The main advantage of chiral algebras over vertex algebras is that they admit "very functorial" definitions, and this helps more general concepts and constructions appear naturally. The usual examples involve factorization spaces like the Beilinson-Drinfeld Grassmannian, and applications to the Geometric Langlands program. Another example is the concept of chiral homology, which can be viewed as derived version of a coinvariant construction, but has taken on a new life as factorization homology in the theory of extended TQFTs.
I disagree with the claim that the definition of "chiral algebra" is shorter than that of "vertex algebra". You really need to build up a substantial body of theory even to describe the chiral pseudo-tensor structure on D-modules. Vertex algebras are fundamentally vector spaces with a funny looking multiplication structure.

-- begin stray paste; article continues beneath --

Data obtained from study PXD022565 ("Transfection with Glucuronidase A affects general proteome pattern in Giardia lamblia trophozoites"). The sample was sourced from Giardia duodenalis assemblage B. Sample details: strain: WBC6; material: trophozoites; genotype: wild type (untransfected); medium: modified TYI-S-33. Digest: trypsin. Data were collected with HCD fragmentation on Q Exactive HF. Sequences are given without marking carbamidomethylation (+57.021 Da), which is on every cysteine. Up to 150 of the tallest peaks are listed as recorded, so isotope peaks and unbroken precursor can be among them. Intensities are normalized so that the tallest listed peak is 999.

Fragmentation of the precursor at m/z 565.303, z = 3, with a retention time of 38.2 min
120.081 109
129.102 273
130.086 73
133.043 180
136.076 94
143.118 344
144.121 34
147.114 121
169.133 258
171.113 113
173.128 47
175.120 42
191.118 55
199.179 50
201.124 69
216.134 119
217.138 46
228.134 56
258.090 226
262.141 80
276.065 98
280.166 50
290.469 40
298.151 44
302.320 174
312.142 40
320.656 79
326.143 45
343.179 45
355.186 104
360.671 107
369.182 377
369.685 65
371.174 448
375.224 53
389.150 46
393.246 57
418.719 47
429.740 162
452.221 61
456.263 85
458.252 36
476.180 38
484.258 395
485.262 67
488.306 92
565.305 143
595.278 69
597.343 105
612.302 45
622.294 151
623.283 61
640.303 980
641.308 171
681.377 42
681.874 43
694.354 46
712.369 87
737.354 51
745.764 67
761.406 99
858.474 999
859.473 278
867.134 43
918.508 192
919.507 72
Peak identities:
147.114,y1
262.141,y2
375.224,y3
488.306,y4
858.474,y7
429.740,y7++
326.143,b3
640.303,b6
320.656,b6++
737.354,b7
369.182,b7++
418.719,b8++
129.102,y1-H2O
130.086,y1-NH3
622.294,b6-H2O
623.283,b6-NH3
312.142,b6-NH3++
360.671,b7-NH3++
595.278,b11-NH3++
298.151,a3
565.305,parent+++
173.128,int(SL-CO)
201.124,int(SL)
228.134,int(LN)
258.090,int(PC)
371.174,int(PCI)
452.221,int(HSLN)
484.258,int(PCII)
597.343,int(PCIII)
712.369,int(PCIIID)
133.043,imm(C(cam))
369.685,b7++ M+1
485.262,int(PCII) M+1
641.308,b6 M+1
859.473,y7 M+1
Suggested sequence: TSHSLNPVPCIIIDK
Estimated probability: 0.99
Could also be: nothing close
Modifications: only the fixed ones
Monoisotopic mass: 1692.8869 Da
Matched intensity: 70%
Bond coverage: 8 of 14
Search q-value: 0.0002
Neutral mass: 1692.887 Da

If you are trying to decide whether you want to invest more time in learning about chiral algebras versus vertex algebras, it may be worth your time to ask which notion has yielded substantial results that interest you. Chiral algebras have been available to the public for about 20 years (since Gaitsgory's IAS notes), and vertex algebras have been around for about 30. That is, neither notion is particularly new.